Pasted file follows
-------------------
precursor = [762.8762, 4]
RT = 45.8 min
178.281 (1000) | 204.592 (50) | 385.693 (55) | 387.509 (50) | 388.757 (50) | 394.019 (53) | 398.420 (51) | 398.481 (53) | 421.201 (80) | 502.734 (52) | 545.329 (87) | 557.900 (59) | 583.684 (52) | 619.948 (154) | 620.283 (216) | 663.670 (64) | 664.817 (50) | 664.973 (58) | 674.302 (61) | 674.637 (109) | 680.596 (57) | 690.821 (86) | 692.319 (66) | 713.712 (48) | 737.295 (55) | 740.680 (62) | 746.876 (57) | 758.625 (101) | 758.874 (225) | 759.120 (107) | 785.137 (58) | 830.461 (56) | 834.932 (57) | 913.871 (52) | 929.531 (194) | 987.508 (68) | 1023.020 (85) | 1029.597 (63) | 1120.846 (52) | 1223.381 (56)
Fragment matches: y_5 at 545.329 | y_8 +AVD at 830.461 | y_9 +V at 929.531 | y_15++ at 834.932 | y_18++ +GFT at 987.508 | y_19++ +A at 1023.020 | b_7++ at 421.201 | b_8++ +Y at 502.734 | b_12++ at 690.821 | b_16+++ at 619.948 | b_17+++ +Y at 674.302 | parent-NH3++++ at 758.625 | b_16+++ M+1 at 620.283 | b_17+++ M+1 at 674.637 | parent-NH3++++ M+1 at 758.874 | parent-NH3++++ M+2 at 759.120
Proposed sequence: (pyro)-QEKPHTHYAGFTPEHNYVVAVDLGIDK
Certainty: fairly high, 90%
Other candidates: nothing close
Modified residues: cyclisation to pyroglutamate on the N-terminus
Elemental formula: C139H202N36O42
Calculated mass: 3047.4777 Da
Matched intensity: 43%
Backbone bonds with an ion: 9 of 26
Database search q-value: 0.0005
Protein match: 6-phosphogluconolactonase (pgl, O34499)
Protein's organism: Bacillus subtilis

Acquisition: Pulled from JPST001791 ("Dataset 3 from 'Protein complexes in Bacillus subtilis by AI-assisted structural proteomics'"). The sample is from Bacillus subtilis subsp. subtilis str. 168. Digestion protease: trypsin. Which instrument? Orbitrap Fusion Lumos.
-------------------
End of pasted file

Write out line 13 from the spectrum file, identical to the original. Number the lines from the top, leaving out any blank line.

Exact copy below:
Database search q-value: 0.0005